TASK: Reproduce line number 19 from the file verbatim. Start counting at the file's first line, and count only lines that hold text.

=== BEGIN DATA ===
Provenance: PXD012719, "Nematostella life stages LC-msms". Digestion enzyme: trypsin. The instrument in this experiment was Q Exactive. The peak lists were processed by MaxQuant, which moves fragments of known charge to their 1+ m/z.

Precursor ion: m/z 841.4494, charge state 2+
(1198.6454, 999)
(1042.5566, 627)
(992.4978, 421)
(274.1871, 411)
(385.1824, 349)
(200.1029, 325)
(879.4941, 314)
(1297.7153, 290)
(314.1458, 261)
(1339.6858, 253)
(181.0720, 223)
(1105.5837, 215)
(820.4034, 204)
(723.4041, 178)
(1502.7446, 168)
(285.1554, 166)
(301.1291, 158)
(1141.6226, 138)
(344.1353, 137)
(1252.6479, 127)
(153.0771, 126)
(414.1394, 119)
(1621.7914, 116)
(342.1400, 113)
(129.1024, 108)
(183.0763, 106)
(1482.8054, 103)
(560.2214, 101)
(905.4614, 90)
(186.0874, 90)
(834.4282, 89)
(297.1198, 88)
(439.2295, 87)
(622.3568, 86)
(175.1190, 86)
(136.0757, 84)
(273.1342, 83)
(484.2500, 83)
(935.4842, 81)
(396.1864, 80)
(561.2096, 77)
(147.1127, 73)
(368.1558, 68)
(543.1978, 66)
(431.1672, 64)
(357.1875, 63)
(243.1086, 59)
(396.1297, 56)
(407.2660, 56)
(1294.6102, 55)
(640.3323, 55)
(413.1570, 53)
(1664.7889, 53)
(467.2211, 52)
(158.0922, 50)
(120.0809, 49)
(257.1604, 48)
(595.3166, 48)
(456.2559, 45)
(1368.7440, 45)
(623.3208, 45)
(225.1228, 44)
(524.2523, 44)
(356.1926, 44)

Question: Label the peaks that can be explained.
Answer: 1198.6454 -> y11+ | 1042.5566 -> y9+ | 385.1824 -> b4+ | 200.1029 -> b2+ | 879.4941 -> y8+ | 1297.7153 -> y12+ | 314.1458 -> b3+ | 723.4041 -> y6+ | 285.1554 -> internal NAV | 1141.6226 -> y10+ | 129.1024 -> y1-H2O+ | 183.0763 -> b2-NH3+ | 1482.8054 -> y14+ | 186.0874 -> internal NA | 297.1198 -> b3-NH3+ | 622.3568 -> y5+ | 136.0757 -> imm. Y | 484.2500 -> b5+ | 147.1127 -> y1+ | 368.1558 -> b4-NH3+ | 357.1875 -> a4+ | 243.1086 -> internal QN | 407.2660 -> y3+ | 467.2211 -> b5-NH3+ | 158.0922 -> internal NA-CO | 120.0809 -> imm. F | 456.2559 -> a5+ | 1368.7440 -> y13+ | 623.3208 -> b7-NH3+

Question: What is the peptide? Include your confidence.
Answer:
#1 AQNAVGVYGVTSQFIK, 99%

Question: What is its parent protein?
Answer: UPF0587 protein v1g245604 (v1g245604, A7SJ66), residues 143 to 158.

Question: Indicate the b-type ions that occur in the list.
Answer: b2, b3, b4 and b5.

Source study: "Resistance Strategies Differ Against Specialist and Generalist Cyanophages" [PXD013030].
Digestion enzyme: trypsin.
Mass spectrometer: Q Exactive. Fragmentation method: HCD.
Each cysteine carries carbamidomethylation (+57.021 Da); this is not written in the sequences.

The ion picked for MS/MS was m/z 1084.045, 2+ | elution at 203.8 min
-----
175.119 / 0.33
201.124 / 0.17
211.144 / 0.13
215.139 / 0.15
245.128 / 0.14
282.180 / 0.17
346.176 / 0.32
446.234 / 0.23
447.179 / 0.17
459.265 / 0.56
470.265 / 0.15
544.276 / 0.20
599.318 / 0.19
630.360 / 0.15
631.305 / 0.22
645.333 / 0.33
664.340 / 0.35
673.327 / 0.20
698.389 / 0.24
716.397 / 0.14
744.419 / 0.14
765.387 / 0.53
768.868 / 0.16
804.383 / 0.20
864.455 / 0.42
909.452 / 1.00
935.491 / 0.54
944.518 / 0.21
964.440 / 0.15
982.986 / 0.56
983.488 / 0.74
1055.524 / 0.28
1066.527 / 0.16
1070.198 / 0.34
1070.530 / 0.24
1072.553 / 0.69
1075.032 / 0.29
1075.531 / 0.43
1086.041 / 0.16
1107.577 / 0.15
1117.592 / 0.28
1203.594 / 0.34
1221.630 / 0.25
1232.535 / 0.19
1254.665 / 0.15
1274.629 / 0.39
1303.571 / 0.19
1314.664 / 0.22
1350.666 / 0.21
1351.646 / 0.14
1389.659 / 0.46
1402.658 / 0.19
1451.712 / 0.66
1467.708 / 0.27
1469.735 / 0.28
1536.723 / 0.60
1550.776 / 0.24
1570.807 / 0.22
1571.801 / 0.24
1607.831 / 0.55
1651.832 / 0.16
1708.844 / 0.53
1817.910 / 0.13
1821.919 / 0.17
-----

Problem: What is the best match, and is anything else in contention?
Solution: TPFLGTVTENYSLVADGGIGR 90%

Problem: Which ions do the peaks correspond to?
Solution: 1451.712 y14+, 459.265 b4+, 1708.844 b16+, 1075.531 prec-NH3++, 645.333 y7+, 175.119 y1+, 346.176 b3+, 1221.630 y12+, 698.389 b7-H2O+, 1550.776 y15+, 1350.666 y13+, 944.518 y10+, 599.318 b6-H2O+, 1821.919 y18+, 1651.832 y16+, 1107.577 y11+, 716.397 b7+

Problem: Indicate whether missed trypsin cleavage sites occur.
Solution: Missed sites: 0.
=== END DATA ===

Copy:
(301.1291, 158)